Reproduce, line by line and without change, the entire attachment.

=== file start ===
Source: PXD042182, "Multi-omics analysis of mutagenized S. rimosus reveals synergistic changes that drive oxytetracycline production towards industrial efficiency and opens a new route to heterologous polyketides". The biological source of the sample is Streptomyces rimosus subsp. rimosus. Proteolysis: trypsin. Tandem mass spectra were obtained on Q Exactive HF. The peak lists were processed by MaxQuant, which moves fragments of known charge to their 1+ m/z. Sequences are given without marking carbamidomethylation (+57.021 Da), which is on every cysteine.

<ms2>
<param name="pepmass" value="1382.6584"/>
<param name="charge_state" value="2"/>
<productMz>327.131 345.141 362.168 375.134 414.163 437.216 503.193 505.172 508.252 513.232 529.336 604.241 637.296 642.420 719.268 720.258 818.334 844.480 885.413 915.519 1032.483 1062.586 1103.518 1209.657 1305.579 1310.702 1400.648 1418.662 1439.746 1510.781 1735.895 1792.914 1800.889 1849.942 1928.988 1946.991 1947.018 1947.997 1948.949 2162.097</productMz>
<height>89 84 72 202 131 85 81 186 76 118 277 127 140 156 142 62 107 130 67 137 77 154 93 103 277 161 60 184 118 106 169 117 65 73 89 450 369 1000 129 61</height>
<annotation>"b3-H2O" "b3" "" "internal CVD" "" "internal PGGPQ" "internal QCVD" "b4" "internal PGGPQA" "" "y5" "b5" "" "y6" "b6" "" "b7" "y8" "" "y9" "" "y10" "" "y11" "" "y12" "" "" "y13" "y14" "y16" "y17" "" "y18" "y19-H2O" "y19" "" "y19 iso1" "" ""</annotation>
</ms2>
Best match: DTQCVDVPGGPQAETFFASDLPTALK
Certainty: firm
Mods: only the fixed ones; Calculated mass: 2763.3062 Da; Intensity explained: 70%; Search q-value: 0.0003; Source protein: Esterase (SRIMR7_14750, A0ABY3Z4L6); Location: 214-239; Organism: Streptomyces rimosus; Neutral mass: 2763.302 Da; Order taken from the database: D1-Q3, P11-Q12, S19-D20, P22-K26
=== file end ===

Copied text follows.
Source: PXD042182, "Multi-omics analysis of mutagenized S. rimosus reveals synergistic changes that drive oxytetracycline production towards industrial efficiency and opens a new route to heterologous polyketides". The biological source of the sample is Streptomyces rimosus subsp. rimosus. Proteolysis: trypsin. Tandem mass spectra were obtained on Q Exactive HF. The peak lists were processed by MaxQuant, which moves fragments of known charge to their 1+ m/z. Sequences are given without marking carbamidomethylation (+57.021 Da), which is on every cysteine.

<ms2>
<param name="pepmass" value="1382.6584"/>
<param name="charge_state" value="2"/>
<productMz>327.131 345.141 362.168 375.134 414.163 437.216 503.193 505.172 508.252 513.232 529.336 604.241 637.296 642.420 719.268 720.258 818.334 844.480 885.413 915.519 1032.483 1062.586 1103.518 1209.657 1305.579 1310.702 1400.648 1418.662 1439.746 1510.781 1735.895 1792.914 1800.889 1849.942 1928.988 1946.991 1947.018 1947.997 1948.949 2162.097</productMz>
<height>89 84 72 202 131 85 81 186 76 118 277 127 140 156 142 62 107 130 67 137 77 154 93 103 277 161 60 184 118 106 169 117 65 73 89 450 369 1000 129 61</height>
<annotation>"b3-H2O" "b3" "" "internal CVD" "" "internal PGGPQ" "internal QCVD" "b4" "internal PGGPQA" "" "y5" "b5" "" "y6" "b6" "" "b7" "y8" "" "y9" "" "y10" "" "y11" "" "y12" "" "" "y13" "y14" "y16" "y17" "" "y18" "y19-H2O" "y19" "" "y19 iso1" "" ""</annotation>
</ms2>
Best match: DTQCVDVPGGPQAETFFASDLPTALK
Certainty: firm
Mods: only the fixed ones; Calculated mass: 2763.3062 Da; Intensity explained: 70%; Search q-value: 0.0003; Source protein: Esterase (SRIMR7_14750, A0ABY3Z4L6); Location: 214-239; Organism: Streptomyces rimosus; Neutral mass: 2763.302 Da; Order taken from the database: D1-Q3, P11-Q12, S19-D20, P22-K26